NancyP - in a blue spot of MO.

7/17/2008 9:14 PM  
Blogger Lisa Fox said...

NancyP, I wish we could hook up sometime. I am indeed in the capitol -- just a couple of blocks from the capital.

And you nailed it. Everything you said is true.

7/17/2008 9:18 PM  
Blogger Hilary said...

A diatribe against MO state gov't would be cathartic, but wouldn't help with this dialog. So I'll just say, 'what NancyP said.' My little corner of MO leans blue too, thankfully.

Lisa, can you move? I can't imagine what living in Jeff City would be like - except that it would be bad. Even Columbia would be an improvement (and that's where my more progressive friends who work for the state live).

Also, there's a group here in the St. Louis are called the Rome Group that regularly posts jobs in the non-profit area:

Maybe they could help?

Hilary - in Webster Grooves, er, Groves ;-)

7/18/2008 10:45 AM  
Anonymous Anonymous said...

You have given me a renewed sense of purpose!

7/18/2008 10:51 AM  
Blogger Lisa Fox said...

First, let me say that I am mortified that I confused "capital" and "capitol." I do know the difference!

Hilary, I'm heartened to know that you, too, know how things are in Missouri.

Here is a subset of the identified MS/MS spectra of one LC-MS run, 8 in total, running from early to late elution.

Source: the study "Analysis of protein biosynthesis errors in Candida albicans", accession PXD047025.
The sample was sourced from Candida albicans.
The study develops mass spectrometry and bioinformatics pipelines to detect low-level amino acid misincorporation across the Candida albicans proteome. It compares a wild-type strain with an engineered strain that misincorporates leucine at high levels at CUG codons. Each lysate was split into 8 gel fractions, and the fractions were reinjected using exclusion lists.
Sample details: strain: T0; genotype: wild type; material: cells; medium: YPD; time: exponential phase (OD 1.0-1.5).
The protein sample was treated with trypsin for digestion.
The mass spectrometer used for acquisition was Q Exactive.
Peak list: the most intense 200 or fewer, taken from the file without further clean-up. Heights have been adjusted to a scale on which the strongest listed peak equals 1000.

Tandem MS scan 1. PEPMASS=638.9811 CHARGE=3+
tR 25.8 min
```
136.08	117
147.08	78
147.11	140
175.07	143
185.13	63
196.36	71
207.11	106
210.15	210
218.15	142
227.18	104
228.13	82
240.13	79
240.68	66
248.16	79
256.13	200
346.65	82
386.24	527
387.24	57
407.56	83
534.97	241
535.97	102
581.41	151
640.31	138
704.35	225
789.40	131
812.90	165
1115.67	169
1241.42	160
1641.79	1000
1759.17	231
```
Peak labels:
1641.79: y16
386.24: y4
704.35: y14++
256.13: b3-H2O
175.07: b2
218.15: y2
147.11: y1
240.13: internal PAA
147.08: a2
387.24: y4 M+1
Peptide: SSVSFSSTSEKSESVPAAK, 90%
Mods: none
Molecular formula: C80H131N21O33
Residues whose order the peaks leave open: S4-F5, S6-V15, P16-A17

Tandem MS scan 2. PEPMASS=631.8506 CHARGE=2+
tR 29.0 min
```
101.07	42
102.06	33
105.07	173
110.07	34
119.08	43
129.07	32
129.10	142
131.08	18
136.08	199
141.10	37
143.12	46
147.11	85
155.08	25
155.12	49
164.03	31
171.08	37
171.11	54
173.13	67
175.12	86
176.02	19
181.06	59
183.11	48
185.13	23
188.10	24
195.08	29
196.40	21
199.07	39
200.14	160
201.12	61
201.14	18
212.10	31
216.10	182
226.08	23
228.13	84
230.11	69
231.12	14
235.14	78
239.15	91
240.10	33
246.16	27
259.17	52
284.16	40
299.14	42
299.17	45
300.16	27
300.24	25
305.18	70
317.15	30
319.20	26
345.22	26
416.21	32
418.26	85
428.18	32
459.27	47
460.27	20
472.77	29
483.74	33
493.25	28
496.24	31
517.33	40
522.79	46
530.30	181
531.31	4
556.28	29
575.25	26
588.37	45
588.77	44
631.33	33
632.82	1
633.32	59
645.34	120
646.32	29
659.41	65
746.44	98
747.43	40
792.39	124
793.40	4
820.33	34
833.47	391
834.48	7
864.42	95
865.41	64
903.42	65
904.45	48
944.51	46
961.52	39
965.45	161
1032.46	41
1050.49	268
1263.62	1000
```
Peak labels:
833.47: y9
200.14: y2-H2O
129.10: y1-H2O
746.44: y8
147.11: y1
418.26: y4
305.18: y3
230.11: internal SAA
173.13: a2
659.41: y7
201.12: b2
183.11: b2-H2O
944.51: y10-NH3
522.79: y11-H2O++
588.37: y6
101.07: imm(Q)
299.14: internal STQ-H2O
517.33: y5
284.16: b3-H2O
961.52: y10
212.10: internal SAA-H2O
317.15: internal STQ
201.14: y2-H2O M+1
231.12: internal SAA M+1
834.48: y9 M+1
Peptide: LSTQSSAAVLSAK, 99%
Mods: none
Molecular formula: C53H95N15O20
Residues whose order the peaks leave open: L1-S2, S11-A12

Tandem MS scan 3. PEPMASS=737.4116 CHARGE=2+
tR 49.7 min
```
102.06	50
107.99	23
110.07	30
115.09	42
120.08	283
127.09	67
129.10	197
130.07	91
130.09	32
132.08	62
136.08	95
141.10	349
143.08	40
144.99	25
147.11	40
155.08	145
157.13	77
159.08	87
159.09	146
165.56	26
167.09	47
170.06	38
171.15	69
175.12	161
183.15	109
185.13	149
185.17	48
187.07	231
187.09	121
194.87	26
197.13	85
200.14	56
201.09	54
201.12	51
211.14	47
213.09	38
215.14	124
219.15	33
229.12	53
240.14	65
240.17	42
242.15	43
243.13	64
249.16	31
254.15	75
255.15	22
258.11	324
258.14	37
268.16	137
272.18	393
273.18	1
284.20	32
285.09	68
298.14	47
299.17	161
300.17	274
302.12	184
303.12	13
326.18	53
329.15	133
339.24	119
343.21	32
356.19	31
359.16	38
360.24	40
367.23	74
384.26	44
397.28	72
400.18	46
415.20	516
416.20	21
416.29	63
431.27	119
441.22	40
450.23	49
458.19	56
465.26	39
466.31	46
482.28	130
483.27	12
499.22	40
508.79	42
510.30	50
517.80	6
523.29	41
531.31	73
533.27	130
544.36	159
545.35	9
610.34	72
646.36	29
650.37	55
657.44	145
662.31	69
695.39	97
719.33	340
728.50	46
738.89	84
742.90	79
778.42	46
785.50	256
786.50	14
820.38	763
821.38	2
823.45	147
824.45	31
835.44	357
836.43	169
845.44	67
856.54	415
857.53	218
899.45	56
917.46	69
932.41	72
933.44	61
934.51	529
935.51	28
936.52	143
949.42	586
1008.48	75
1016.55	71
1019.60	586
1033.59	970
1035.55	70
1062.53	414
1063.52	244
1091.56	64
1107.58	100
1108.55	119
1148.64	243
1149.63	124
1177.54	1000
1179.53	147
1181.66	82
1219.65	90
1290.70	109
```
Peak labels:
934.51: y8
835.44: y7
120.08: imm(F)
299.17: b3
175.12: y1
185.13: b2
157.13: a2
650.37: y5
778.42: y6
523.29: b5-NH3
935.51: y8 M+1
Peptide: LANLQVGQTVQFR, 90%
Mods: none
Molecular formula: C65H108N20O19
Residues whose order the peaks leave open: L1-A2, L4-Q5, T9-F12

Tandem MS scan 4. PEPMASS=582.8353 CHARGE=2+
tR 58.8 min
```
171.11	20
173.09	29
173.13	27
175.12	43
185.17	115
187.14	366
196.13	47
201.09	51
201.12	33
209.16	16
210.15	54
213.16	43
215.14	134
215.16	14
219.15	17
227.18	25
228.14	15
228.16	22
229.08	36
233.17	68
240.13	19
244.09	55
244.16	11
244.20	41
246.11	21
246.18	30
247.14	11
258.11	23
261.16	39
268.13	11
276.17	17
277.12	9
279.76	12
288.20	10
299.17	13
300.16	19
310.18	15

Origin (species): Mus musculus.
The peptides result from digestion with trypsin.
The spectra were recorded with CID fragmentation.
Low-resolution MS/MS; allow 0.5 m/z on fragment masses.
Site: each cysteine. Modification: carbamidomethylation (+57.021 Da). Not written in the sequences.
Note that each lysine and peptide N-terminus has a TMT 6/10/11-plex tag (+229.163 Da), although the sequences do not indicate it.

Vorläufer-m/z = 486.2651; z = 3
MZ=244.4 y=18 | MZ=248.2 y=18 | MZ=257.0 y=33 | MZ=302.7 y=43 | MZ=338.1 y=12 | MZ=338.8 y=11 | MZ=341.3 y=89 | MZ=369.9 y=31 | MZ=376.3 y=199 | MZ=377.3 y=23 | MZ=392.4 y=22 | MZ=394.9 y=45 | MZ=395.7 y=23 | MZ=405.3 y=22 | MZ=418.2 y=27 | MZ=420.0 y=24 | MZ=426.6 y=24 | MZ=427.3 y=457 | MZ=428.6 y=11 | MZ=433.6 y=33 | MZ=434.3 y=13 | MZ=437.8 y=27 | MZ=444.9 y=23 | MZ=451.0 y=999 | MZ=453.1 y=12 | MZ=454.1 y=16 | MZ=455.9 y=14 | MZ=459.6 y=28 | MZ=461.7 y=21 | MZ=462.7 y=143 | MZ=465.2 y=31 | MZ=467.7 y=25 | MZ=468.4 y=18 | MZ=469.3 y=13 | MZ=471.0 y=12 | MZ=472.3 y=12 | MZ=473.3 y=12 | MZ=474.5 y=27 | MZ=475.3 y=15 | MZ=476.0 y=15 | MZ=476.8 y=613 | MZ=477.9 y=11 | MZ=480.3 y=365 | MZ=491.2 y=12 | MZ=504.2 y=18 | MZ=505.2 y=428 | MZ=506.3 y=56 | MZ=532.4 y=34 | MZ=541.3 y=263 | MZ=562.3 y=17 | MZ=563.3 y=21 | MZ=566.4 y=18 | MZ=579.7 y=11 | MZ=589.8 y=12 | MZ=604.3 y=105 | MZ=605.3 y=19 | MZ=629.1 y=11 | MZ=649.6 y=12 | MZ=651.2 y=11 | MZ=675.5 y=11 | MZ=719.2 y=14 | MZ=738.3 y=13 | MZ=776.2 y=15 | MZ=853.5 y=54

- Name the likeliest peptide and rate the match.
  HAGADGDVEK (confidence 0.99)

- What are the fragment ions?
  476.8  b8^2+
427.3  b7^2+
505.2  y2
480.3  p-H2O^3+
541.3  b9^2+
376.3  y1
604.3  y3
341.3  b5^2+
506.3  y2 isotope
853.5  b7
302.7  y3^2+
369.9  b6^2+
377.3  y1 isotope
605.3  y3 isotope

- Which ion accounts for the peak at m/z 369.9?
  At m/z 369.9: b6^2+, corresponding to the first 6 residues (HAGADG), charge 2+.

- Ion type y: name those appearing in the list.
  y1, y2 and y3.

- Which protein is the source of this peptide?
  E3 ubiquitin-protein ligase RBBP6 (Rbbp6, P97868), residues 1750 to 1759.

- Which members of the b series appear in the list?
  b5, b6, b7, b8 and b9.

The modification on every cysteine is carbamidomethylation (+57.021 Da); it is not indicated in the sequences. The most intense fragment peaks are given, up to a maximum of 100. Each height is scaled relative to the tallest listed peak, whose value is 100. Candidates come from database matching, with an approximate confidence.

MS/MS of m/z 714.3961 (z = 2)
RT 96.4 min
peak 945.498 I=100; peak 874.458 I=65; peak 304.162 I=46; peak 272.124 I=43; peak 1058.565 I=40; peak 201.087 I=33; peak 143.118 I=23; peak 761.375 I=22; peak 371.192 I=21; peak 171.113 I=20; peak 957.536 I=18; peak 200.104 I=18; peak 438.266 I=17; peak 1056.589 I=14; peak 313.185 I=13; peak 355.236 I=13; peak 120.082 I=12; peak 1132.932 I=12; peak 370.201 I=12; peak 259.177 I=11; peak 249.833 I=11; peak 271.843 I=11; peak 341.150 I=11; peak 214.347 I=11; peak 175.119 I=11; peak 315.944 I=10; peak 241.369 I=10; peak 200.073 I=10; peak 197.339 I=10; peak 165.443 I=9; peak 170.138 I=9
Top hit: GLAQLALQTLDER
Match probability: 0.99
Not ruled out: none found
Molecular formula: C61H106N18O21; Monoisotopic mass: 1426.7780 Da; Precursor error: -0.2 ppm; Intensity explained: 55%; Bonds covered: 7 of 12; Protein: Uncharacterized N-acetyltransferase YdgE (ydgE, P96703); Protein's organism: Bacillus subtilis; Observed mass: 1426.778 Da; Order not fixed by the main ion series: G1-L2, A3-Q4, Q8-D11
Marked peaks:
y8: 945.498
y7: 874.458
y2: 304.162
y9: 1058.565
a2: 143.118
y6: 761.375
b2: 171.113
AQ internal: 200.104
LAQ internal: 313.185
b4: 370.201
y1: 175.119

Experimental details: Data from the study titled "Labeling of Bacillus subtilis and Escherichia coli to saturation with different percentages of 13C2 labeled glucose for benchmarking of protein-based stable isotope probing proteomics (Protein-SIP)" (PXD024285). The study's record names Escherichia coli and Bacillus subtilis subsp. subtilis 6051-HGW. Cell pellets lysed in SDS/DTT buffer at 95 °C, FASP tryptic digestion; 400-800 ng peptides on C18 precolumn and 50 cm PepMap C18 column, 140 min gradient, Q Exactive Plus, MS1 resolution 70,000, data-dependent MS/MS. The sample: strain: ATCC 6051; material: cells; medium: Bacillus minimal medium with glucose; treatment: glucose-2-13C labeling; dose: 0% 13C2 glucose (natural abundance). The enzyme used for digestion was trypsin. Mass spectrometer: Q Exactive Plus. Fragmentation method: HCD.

This week, I entertained a friend whom I'd only met in the blogosphere. One of his first questions was: "What's a nice girl like you doing in Jefferson City?" I hear some of you asking that question, too. I can't exactly answer it. My job is here, and the housing here is much more affordable than up in Columbia.

And I love my parish church. When I first moved here in '99, I visited back and forth, and I'll take my parish over Columbia's any day of the week.

The downsides are obvious, too. Yes, this is a narrow-minded, conservative town. A lesbian has about as much hope here as does a cat in DogTown USA.

Hilary, I'm fairly often in Webster Groves, at Emmanuel.

Hilary & Nancy, you are asking questions that I cannot well answer. The job I found is in this town. Thank God, my diocesan work and my job often take me to St. Louis.

I don't know what else to say. To paraphrase Schofield and the schismatics: "Here I'm stuck. I can find no better." :(

7/18/2008 10:37 PM  

Post a Comment

Links to this post:

Create a Link

<< Home